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Spirit: Stallion of the Cimmaron

Because animals don't speak in "Spirit: Stallion of the Cimarron," the film elevates the story from children's fantasy to a wider parable. The stallion's adventures are melodrama, and the hero is a horse, but humans will gain insights. An animated DreamWorks release, it's the story of Spirit, a wild mustang stallion, free on the great Western plains before he is captured by U.S. Cavalry troops, who think they can tame him. A gruff colonel (Cromwell) makes the stallion into a personal obsession. Spirit won't be broken, shod, or inducted into the Army; help comes from Little Creek (Studi), an Indian who helps him escape, and rides him to freedom. The cavalry pursues in animation that lets Spirit run wild, as his would-be captors chase him down canyons, through towering rocks, and under obstacles to end up in a river.

It somehow reminds us of Jack London's classic White Fang, so unfairly categorized as a children's story, although the book (and the excellent 1991 film) used the dog as a parable. White Fang and Spirit are holdouts against the taming of the frontier; invaders want to possess them, but they do not see themselves as property. Children will just enjoy its basic, big, bold, colorful adventure about a stubborn, wide-eyed horse.

Spirit does communicate; the animators gives great attention to body language and facial expressions in scenes in which Spirit is frightened of a blacksmith, in love with a mare, and the partner of the Indian brave whom he accepts after a battle of wills.((In a scene of perfect wordless communication, Spirit lets a small Indian child fearlessly approach him while he feels only alarm about humans. The two creatures, one giant, one tiny, tentatively reach out to each other, and the child's absolute trust is somehow communicated to the horse. Songs by rocker Bryan Adams fill narrative gaps in the spirit of the story. The film is short but surprisingly moving, with a couple of really thrilling sequences, one involving a train wreck and the other a daring leap across a chasm. Uncluttered, "Spirit" is pure and direct, a fable young viewers will strongly identify with.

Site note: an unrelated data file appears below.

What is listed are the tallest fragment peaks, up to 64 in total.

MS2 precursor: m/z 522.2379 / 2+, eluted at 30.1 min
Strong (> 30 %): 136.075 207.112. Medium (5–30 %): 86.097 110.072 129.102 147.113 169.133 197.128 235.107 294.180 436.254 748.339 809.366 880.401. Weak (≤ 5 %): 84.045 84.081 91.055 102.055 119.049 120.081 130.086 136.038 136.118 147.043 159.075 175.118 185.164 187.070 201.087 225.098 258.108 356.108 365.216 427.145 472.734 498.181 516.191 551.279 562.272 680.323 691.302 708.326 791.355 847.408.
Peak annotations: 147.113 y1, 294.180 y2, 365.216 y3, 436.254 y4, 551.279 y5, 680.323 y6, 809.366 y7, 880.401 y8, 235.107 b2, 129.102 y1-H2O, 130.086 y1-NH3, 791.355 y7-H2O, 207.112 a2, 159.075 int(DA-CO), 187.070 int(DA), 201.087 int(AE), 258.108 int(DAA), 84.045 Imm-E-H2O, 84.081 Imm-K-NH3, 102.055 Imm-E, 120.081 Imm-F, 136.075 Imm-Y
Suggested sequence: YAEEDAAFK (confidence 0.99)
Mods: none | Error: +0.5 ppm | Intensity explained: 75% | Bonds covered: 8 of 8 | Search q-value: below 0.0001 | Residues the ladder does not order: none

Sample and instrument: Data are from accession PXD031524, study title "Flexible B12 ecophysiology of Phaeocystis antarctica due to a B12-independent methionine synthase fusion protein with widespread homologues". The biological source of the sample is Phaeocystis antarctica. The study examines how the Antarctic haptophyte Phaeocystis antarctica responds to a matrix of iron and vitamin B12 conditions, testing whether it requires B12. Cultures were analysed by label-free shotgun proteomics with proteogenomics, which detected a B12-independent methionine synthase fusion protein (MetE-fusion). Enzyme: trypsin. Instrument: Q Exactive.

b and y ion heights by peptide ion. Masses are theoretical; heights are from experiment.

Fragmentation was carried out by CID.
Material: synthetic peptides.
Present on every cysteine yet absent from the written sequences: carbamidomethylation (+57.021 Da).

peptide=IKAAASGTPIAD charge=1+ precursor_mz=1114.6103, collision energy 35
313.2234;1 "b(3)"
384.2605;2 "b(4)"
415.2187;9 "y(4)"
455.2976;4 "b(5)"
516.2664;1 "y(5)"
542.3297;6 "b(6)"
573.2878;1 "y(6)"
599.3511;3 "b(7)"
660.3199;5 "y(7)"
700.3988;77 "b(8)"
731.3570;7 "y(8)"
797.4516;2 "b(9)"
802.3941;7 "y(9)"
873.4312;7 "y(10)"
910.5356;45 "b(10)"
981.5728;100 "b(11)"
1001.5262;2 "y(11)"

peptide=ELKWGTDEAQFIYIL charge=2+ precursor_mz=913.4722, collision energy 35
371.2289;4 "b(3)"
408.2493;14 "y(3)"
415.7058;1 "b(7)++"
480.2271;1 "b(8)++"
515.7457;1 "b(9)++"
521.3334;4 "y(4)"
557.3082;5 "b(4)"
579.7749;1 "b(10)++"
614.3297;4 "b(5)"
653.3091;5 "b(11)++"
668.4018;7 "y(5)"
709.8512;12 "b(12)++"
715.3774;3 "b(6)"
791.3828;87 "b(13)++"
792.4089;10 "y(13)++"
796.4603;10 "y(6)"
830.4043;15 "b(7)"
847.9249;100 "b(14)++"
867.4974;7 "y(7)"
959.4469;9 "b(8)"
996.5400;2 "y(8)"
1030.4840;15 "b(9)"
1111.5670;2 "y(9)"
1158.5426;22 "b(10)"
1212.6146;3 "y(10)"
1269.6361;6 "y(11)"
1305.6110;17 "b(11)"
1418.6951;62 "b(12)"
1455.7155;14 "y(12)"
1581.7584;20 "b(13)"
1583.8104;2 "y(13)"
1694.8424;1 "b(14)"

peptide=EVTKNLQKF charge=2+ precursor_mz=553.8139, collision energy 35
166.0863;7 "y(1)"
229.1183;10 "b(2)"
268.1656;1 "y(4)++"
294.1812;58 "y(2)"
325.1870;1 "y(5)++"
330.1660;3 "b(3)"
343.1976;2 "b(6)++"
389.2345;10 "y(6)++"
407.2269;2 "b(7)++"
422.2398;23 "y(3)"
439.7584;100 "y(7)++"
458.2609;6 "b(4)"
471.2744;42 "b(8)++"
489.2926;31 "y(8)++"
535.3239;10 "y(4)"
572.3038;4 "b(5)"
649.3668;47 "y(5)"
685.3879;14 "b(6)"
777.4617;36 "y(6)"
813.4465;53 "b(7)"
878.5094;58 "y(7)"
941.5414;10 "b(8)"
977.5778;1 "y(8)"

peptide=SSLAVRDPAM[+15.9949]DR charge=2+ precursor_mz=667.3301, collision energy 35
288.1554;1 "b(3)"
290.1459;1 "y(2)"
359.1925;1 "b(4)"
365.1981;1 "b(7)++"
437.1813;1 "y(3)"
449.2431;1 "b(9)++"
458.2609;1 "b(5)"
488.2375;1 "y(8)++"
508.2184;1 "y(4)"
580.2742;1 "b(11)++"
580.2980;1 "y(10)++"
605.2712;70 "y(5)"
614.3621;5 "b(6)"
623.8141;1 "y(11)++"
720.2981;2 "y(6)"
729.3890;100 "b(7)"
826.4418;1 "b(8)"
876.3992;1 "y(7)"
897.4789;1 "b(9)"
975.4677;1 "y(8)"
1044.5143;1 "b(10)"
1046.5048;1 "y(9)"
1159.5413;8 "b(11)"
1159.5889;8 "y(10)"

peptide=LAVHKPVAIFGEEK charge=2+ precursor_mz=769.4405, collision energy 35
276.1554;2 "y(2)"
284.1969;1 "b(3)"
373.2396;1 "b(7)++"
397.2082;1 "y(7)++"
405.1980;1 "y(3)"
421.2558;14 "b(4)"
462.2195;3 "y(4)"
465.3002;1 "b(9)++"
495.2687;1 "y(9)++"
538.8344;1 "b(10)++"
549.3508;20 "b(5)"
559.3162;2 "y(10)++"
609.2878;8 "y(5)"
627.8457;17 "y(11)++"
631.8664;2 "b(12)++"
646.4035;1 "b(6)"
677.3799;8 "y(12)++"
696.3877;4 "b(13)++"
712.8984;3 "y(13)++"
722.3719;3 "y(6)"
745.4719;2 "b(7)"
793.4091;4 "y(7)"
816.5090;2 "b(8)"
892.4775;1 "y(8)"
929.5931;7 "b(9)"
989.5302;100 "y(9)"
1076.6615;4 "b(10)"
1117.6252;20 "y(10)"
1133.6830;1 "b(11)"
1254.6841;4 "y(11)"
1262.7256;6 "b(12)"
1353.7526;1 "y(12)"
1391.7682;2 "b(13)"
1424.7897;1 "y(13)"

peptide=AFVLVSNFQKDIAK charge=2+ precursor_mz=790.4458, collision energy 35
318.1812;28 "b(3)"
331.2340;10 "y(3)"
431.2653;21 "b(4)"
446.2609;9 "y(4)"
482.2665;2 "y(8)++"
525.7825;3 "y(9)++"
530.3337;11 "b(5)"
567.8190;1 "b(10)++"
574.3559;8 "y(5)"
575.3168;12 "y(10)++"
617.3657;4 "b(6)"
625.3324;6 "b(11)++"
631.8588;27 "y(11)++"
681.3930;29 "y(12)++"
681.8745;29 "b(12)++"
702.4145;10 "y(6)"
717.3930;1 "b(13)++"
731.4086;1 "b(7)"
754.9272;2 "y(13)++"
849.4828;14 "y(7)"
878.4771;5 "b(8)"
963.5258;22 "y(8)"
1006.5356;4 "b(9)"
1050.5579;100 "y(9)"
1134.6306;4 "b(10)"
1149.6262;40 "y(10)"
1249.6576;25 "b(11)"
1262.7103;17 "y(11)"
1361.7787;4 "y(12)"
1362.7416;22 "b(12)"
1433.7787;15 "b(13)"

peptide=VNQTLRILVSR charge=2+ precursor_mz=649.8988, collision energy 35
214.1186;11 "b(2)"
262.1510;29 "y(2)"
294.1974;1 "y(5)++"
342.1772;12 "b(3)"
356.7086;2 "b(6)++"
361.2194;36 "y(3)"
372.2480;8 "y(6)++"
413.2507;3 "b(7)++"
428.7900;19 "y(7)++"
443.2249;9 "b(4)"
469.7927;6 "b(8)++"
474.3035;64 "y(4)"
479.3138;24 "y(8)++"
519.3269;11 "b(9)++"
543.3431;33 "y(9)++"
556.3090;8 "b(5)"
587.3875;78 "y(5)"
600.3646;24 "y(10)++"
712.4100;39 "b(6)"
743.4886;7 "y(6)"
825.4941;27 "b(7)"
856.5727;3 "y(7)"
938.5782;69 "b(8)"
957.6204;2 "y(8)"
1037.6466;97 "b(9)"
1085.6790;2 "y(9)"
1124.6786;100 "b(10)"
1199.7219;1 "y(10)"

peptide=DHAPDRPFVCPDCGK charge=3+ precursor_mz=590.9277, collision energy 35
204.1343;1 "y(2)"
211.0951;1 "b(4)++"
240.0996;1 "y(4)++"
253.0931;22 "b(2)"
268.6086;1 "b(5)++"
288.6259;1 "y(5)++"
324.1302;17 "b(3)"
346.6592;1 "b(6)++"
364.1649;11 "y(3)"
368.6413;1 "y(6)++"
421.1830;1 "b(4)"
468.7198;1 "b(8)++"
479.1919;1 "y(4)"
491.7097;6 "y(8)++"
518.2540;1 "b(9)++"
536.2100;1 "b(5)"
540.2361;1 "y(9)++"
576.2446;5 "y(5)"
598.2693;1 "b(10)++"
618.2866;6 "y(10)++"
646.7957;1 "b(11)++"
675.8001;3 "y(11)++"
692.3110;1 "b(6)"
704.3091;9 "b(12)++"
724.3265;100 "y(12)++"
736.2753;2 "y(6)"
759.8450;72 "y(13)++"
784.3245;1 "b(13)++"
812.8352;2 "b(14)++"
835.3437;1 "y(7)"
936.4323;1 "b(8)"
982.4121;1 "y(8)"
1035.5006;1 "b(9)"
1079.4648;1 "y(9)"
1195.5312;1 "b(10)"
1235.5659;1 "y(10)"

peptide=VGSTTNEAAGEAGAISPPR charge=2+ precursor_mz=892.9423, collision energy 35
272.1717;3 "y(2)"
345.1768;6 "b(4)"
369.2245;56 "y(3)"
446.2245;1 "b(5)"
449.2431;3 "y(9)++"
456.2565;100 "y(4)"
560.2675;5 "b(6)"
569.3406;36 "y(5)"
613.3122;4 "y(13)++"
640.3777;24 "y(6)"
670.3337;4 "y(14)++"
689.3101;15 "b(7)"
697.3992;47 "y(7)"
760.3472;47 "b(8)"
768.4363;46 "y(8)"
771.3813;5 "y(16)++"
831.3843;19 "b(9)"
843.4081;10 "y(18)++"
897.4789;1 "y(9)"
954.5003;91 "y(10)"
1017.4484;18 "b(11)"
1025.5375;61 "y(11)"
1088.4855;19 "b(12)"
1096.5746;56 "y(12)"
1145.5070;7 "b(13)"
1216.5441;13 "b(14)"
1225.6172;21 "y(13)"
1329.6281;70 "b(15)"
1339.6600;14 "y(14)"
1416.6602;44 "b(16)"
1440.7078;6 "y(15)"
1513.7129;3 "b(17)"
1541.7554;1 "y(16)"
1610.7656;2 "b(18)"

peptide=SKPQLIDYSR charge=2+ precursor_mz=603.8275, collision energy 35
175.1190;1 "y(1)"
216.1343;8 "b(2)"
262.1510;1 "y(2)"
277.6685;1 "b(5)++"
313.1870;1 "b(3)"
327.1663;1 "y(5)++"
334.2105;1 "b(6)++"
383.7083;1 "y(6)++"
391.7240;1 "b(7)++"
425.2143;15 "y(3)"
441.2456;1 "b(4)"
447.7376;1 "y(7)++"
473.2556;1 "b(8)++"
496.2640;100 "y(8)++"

Director(s): Kelly Asbury and Lorna Cook
Writer(s): John Fusco
Cast: Narration by Matt Damon, James Cromwell, Danile Studi
Release Date: 2002   
Keyword: Wild mustang stallion in the American southwest
Target Age: 5+   Category: animal issues
Documentary: no
Language: English   Reviewer's Name: Micah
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